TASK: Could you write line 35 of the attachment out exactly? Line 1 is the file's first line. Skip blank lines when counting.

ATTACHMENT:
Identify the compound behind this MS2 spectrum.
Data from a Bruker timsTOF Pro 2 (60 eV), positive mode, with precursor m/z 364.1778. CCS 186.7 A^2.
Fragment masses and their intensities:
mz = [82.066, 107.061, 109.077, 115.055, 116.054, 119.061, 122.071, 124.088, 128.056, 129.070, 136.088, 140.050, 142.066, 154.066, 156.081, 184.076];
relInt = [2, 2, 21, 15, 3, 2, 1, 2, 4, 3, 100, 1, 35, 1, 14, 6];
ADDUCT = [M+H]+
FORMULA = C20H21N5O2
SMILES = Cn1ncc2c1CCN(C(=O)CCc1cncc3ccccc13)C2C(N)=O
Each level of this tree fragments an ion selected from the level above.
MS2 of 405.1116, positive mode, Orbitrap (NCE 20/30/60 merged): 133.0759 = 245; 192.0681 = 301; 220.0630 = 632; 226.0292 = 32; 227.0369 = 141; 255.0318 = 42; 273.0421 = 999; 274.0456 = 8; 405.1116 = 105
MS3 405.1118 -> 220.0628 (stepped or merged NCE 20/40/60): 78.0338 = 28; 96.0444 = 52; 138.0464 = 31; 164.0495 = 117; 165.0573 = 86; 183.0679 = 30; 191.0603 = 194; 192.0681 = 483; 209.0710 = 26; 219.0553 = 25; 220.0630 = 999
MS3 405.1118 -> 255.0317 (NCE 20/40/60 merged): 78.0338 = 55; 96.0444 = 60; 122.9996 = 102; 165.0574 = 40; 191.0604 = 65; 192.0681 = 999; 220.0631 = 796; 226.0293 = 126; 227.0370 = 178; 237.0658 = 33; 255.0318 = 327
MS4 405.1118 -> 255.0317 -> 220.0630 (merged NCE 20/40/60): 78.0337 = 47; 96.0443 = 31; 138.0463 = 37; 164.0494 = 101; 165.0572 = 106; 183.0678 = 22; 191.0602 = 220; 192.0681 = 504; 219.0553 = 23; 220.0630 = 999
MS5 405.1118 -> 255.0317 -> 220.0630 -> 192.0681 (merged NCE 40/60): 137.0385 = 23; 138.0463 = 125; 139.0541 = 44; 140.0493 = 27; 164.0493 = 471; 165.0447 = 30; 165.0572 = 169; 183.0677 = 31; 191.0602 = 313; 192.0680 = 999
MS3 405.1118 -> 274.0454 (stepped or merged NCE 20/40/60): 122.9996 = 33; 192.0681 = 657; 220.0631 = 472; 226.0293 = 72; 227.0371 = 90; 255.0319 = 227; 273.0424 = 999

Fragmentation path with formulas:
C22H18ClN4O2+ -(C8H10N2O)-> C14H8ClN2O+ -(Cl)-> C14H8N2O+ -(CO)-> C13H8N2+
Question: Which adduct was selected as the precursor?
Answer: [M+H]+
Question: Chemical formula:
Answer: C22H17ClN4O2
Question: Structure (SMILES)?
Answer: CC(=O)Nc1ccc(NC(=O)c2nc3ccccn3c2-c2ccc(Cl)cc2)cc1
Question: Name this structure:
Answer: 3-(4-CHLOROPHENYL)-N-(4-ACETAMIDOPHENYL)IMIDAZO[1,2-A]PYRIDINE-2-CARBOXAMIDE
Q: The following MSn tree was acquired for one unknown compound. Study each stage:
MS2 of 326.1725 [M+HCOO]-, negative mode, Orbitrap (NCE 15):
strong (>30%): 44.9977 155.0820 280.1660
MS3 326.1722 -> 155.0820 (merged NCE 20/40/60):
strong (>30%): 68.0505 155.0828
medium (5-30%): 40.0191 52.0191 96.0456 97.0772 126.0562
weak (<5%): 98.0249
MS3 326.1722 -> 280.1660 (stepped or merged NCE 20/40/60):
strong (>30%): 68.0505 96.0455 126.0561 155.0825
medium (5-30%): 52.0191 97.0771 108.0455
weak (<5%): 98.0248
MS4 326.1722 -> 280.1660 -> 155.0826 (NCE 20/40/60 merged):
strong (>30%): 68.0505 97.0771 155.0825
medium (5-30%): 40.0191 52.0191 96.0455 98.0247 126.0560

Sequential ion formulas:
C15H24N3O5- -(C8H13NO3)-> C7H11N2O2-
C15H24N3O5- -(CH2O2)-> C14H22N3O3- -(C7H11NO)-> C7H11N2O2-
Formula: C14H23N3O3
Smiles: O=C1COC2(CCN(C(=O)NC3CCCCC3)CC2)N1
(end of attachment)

medium (5-30%): 52.0191 97.0771 108.0455